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Common Pitfalls

C++ declarations:

int x;              // declare x of type int
int x(7);           // declare x of type int and initialize to 7
int x();            // declare FUNCTION x(void) => int
int *x = new int(); // declare x of type int *

C++ weird scope resolution:

class foo {};

class bar {
    int foo(); // a member function named like a class
    //foo f; // syntax error : missing ';' before identifier 'f'
    ::foo f; // specify scope to avoid error
};

C++ pointer containers:

boost::ptr_map does not support abstract classes.

boost::ptr_map can be emulated using a combination of
std::map and boost::ptr_list (or another non-associative container).

Elements in boost::ptr_list cannot be removed or found by their address. See the Boost Pointer Container Library page for a workaround.

C++ algorithms:

  • the remove algorithm does not remove anything, it moves 'unremoved' elements to the front of a container.
  • erase really removes elements
  • list::remove also erases the elements
  • erase means

Math

Random

C++:

#include <random>
// rand() is only 15 bit!! Don't use it
std::random_device rd;
std::mt19937 gen(rd());
std::uniform_int_distribution<> dis(0, SIZE-1);
int rand = dis(gen);

Strings

Automatic String Conversion

C#:

class MyClass {
    public string ToString() {
        return "MyClass instance";
    }
}
...
MyClass myClass = new MyClass();
System.Console.WriteLine("myClass: " + myClass.ToString());

C++:

#include <ostream>
namespace Some_namespace {
    using std::ostream;
    class My_class {
        friend ostream & operator << (ostream &, const My_class &);
    };
}
// Drop overloaded ostream operator in global namespace
ostream & operator <<(ostream & os,
  const Some_namespace::My_class &my_class) {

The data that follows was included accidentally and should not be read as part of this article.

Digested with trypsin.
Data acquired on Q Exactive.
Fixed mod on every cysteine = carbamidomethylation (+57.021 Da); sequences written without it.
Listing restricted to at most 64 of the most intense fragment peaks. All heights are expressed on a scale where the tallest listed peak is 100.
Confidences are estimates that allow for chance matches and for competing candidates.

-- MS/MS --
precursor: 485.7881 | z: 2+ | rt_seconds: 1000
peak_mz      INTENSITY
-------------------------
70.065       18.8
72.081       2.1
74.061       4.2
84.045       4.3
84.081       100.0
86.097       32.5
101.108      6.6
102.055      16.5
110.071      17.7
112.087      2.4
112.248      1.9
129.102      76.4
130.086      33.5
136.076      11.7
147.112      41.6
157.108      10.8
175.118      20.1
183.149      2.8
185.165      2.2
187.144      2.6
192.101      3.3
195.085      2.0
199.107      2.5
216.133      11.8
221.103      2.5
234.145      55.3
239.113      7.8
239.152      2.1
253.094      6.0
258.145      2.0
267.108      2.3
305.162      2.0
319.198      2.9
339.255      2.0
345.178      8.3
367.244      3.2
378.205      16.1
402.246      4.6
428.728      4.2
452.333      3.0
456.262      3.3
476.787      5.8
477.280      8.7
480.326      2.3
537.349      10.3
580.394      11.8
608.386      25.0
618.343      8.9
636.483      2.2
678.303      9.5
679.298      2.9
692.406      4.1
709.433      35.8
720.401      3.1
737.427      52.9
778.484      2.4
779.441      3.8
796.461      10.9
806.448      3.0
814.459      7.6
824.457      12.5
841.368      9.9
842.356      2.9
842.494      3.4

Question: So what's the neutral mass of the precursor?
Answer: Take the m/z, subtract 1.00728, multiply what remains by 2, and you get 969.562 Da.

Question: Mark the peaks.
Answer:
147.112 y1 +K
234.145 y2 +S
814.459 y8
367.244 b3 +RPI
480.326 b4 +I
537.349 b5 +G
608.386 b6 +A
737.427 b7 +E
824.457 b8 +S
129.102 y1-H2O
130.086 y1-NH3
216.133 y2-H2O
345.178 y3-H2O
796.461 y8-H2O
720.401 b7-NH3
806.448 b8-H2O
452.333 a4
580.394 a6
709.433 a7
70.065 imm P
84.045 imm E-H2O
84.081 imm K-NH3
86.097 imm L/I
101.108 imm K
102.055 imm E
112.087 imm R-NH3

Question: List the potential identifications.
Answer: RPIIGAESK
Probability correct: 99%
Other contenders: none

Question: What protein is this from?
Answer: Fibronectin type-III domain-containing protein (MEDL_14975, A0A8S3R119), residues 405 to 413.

return os << "My_class instance";
}
using namespace std;
int main() {
    Some_namespace::My_class my_class;
    cout << "my_class: " << my_class << endl;
}

Ruby:

class My_class
    def to_s() "My_class instance" end
end
my_class = My_class.new
puts "my_class: " + my_class

Regular Expressions

C#:

using System.Collections.Generic;
using System.Text.RegularExpressions;

class RegexTest {
    static void Main() {
	List<string> words = new List<string>() {
            "HEJ", "Hello", "yo" };
	Regex acceptedWordRegex = new Regex("he.*", RegexOptions.IgnoreCase);
	Regex wordSubstitutionRegex =
            new Regex("(^.)e(.*)", RegexOptions.IgnoreCase);
	foreach(string word in words) {
	    if(acceptedWordRegex.IsMatch(word)) {
		string s = wordSubstitutionRegex.Replace(
                    word, "$2e$1");
		System.Console.WriteLine(s);
	    }
	}
    }
}

C++:

#include <boost/regex.hpp>
#include <boost/foreach.hpp>
#include <iostream>

using namespace std;

int main() {
    char *words[] = { "HEJ", "Hello", "yo" };
    boost::regex accepted_word_regex("he.*", boost::regex::icase);
    boost::regex word_substitution_regex("(^.)e(.*)", boost::regex::icase);

    BOOST_FOREACH(char *word, words) {
	if(regex_match(word, accepted_word_regex)) {
	    string s = regex_replace(string(word),
		           word_substitution_regex, string("\\2e\\1"),
			   boost::match_default);
	    cout << s << endl;
	}
    }
}

Ruby:

words = [ "HEJ", "Hello", "yo" ]
words.each { |word|
    if word =~ /he.*/i then
	puts word.gsub(/(^.)e(.*)/i,'\2e\1')
    end
}

System

Directory Iteration

C++

#include <filesystem>
#include <sstream> // just used for string output

using namespace std::tr2::sys;

const path my_path("d:/some/path"); // note that forward slashes work in Windows
assert( exists( my_path ) );
directory_iterator end_itr; // default construction yields past-the-end
for (directory_iterator itr(my_path); itr != end_itr; ++itr) {
    if (itr->path().extension() == ".txt") {
	std::cout << " - " << itr->path();
    }
}

C++17:

#include <filesystem>

using std::experimental::filesystem::path;
using std::experimental::filesystem::directory_iterator;

const path my_path("d:/some/path"); // note that forward slashes work in Windows
assert( exists( my_path ) );
directory_iterator end_itr; // default construction yields past-the-end

for (auto &entry : directory_iterator(my_path)) {
    if (entry.path().extension() == ".txt") {
	std::cout << " - " << entry.path();
        printf("file: %s", entry.path().filename().u8string().c_str());
    }
}

Writing Files

C#:

using System.IO;
// ...
Directory.CreateDirectory("/tmp/filetest");
using (StreamWriter sw = new StreamWriter("/tmp/filetest/testfile")) {
    sw.WriteLine("yo");
}
if(File.Exists("/tmp/filetest/testfile"))